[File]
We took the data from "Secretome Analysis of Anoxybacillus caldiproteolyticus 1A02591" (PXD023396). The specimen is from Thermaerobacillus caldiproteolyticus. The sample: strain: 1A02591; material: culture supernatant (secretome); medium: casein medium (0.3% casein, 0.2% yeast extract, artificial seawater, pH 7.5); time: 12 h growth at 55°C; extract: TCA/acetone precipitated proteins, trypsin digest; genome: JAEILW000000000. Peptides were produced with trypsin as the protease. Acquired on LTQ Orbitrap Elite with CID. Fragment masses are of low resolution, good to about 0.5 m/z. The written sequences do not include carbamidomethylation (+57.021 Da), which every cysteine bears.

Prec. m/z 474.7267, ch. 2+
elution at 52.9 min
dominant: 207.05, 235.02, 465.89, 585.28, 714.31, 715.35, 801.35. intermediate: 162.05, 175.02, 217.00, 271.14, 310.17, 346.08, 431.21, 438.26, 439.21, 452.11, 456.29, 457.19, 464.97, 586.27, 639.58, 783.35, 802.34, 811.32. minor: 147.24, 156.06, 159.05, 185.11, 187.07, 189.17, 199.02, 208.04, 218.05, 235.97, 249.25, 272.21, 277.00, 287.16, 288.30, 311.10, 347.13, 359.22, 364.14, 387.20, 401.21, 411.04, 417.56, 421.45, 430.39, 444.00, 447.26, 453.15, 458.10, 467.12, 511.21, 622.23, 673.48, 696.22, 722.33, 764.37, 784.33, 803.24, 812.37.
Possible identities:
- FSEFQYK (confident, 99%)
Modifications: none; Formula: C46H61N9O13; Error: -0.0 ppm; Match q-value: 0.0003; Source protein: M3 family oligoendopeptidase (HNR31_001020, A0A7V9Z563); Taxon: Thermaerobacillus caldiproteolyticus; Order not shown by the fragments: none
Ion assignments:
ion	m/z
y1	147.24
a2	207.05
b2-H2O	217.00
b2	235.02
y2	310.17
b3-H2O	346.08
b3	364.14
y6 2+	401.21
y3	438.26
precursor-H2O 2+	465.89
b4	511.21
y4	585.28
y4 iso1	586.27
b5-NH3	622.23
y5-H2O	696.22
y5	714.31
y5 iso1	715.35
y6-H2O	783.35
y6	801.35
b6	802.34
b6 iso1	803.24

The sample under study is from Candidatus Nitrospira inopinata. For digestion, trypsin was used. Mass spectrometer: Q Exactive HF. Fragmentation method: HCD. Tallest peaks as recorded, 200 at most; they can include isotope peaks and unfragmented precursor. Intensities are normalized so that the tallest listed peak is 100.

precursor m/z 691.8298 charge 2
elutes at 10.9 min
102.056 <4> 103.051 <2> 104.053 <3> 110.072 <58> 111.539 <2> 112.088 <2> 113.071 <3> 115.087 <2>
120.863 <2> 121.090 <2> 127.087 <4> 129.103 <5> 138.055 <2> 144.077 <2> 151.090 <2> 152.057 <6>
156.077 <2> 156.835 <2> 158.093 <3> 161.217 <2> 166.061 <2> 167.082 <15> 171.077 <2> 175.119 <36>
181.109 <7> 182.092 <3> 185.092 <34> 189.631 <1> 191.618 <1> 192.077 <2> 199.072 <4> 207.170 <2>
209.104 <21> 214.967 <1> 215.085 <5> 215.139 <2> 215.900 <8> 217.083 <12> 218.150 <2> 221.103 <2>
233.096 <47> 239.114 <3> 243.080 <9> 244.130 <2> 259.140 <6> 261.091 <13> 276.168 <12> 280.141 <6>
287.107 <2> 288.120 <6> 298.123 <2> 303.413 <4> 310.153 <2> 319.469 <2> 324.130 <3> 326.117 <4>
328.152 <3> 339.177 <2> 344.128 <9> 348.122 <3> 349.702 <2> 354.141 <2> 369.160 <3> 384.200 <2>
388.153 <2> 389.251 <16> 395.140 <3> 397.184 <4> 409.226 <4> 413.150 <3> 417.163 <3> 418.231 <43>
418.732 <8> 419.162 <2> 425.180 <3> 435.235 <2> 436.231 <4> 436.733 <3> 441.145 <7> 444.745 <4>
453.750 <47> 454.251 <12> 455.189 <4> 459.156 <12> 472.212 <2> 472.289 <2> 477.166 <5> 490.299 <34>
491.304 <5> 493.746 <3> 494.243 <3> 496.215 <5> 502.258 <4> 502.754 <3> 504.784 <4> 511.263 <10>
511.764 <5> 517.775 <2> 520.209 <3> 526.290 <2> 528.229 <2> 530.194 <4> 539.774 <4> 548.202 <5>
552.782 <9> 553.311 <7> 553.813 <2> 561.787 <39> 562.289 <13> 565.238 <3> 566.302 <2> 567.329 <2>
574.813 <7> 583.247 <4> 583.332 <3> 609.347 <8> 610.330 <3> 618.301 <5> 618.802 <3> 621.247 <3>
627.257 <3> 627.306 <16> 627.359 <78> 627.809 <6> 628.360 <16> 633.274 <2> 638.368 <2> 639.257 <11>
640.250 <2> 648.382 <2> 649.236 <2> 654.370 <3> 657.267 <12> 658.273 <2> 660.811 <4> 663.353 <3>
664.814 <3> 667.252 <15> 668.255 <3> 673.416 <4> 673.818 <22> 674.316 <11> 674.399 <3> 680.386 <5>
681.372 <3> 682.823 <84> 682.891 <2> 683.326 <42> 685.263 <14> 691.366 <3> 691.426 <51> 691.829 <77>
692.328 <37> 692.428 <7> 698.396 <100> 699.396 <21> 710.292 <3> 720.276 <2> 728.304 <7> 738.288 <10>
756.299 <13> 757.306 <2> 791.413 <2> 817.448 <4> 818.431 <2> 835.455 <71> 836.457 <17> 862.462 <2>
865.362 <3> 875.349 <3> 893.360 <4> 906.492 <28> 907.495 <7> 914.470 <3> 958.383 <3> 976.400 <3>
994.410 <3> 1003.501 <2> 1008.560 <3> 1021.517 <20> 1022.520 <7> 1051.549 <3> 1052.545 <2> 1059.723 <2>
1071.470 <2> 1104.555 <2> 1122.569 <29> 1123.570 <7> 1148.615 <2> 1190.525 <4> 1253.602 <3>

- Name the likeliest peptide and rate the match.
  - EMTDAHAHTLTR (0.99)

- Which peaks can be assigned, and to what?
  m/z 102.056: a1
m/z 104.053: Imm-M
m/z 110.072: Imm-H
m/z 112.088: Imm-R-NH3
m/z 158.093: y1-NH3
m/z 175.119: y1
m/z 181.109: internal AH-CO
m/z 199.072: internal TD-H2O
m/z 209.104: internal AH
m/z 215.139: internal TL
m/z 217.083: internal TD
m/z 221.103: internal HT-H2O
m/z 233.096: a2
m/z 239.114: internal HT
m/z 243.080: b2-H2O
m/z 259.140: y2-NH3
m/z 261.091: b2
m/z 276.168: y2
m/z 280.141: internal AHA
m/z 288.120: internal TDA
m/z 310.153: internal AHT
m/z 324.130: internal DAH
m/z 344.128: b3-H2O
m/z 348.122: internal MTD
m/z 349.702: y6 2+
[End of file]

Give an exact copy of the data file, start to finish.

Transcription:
We took the data from "Secretome Analysis of Anoxybacillus caldiproteolyticus 1A02591" (PXD023396). The specimen is from Thermaerobacillus caldiproteolyticus. The sample: strain: 1A02591; material: culture supernatant (secretome); medium: casein medium (0.3% casein, 0.2% yeast extract, artificial seawater, pH 7.5); time: 12 h growth at 55°C; extract: TCA/acetone precipitated proteins, trypsin digest; genome: JAEILW000000000. Peptides were produced with trypsin as the protease. Acquired on LTQ Orbitrap Elite with CID. Fragment masses are of low resolution, good to about 0.5 m/z. The written sequences do not include carbamidomethylation (+57.021 Da), which every cysteine bears.

Prec. m/z 474.7267, ch. 2+
elution at 52.9 min
dominant: 207.05, 235.02, 465.89, 585.28, 714.31, 715.35, 801.35. intermediate: 162.05, 175.02, 217.00, 271.14, 310.17, 346.08, 431.21, 438.26, 439.21, 452.11, 456.29, 457.19, 464.97, 586.27, 639.58, 783.35, 802.34, 811.32. minor: 147.24, 156.06, 159.05, 185.11, 187.07, 189.17, 199.02, 208.04, 218.05, 235.97, 249.25, 272.21, 277.00, 287.16, 288.30, 311.10, 347.13, 359.22, 364.14, 387.20, 401.21, 411.04, 417.56, 421.45, 430.39, 444.00, 447.26, 453.15, 458.10, 467.12, 511.21, 622.23, 673.48, 696.22, 722.33, 764.37, 784.33, 803.24, 812.37.
Possible identities:
- FSEFQYK (confident, 99%)
Modifications: none; Formula: C46H61N9O13; Error: -0.0 ppm; Match q-value: 0.0003; Source protein: M3 family oligoendopeptidase (HNR31_001020, A0A7V9Z563); Taxon: Thermaerobacillus caldiproteolyticus; Order not shown by the fragments: none
Ion assignments:
ion	m/z
y1	147.24
a2	207.05
b2-H2O	217.00
b2	235.02
y2	310.17
b3-H2O	346.08
b3	364.14
y6 2+	401.21
y3	438.26
precursor-H2O 2+	465.89
b4	511.21
y4	585.28
y4 iso1	586.27
b5-NH3	622.23
y5-H2O	696.22
y5	714.31
y5 iso1	715.35
y6-H2O	783.35
y6	801.35
b6	802.34
b6 iso1	803.24

The sample under study is from Candidatus Nitrospira inopinata. For digestion, trypsin was used. Mass spectrometer: Q Exactive HF. Fragmentation method: HCD. Tallest peaks as recorded, 200 at most; they can include isotope peaks and unfragmented precursor. Intensities are normalized so that the tallest listed peak is 100.

precursor m/z 691.8298 charge 2
elutes at 10.9 min
102.056 <4> 103.051 <2> 104.053 <3> 110.072 <58> 111.539 <2> 112.088 <2> 113.071 <3> 115.087 <2>
120.863 <2> 121.090 <2> 127.087 <4> 129.103 <5> 138.055 <2> 144.077 <2> 151.090 <2> 152.057 <6>
156.077 <2> 156.835 <2> 158.093 <3> 161.217 <2> 166.061 <2> 167.082 <15> 171.077 <2> 175.119 <36>
181.109 <7> 182.092 <3> 185.092 <34> 189.631 <1> 191.618 <1> 192.077 <2> 199.072 <4> 207.170 <2>
209.104 <21> 214.967 <1> 215.085 <5> 215.139 <2> 215.900 <8> 217.083 <12> 218.150 <2> 221.103 <2>
233.096 <47> 239.114 <3> 243.080 <9> 244.130 <2> 259.140 <6> 261.091 <13> 276.168 <12> 280.141 <6>
287.107 <2> 288.120 <6> 298.123 <2> 303.413 <4> 310.153 <2> 319.469 <2> 324.130 <3> 326.117 <4>
328.152 <3> 339.177 <2> 344.128 <9> 348.122 <3> 349.702 <2> 354.141 <2> 369.160 <3> 384.200 <2>
388.153 <2> 389.251 <16> 395.140 <3> 397.184 <4> 409.226 <4> 413.150 <3> 417.163 <3> 418.231 <43>
418.732 <8> 419.162 <2> 425.180 <3> 435.235 <2> 436.231 <4> 436.733 <3> 441.145 <7> 444.745 <4>
453.750 <47> 454.251 <12> 455.189 <4> 459.156 <12> 472.212 <2> 472.289 <2> 477.166 <5> 490.299 <34>
491.304 <5> 493.746 <3> 494.243 <3> 496.215 <5> 502.258 <4> 502.754 <3> 504.784 <4> 511.263 <10>
511.764 <5> 517.775 <2> 520.209 <3> 526.290 <2> 528.229 <2> 530.194 <4> 539.774 <4> 548.202 <5>
552.782 <9> 553.311 <7> 553.813 <2> 561.787 <39> 562.289 <13> 565.238 <3> 566.302 <2> 567.329 <2>
574.813 <7> 583.247 <4> 583.332 <3> 609.347 <8> 610.330 <3> 618.301 <5> 618.802 <3> 621.247 <3>
627.257 <3> 627.306 <16> 627.359 <78> 627.809 <6> 628.360 <16> 633.274 <2> 638.368 <2> 639.257 <11>
640.250 <2> 648.382 <2> 649.236 <2> 654.370 <3> 657.267 <12> 658.273 <2> 660.811 <4> 663.353 <3>
664.814 <3> 667.252 <15> 668.255 <3> 673.416 <4> 673.818 <22> 674.316 <11> 674.399 <3> 680.386 <5>
681.372 <3> 682.823 <84> 682.891 <2> 683.326 <42> 685.263 <14> 691.366 <3> 691.426 <51> 691.829 <77>
692.328 <37> 692.428 <7> 698.396 <100> 699.396 <21> 710.292 <3> 720.276 <2> 728.304 <7> 738.288 <10>
756.299 <13> 757.306 <2> 791.413 <2> 817.448 <4> 818.431 <2> 835.455 <71> 836.457 <17> 862.462 <2>
865.362 <3> 875.349 <3> 893.360 <4> 906.492 <28> 907.495 <7> 914.470 <3> 958.383 <3> 976.400 <3>
994.410 <3> 1003.501 <2> 1008.560 <3> 1021.517 <20> 1022.520 <7> 1051.549 <3> 1052.545 <2> 1059.723 <2>
1071.470 <2> 1104.555 <2> 1122.569 <29> 1123.570 <7> 1148.615 <2> 1190.525 <4> 1253.602 <3>

- Name the likeliest peptide and rate the match.
  - EMTDAHAHTLTR (0.99)

- Which peaks can be assigned, and to what?
  m/z 102.056: a1
m/z 104.053: Imm-M
m/z 110.072: Imm-H
m/z 112.088: Imm-R-NH3
m/z 158.093: y1-NH3
m/z 175.119: y1
m/z 181.109: internal AH-CO
m/z 199.072: internal TD-H2O
m/z 209.104: internal AH
m/z 215.139: internal TL
m/z 217.083: internal TD
m/z 221.103: internal HT-H2O
m/z 233.096: a2
m/z 239.114: internal HT
m/z 243.080: b2-H2O
m/z 259.140: y2-NH3
m/z 261.091: b2
m/z 276.168: y2
m/z 280.141: internal AHA
m/z 288.120: internal TDA
m/z 310.153: internal AHT
m/z 324.130: internal DAH
m/z 344.128: b3-H2O
m/z 348.122: internal MTD
m/z 349.702: y6 2+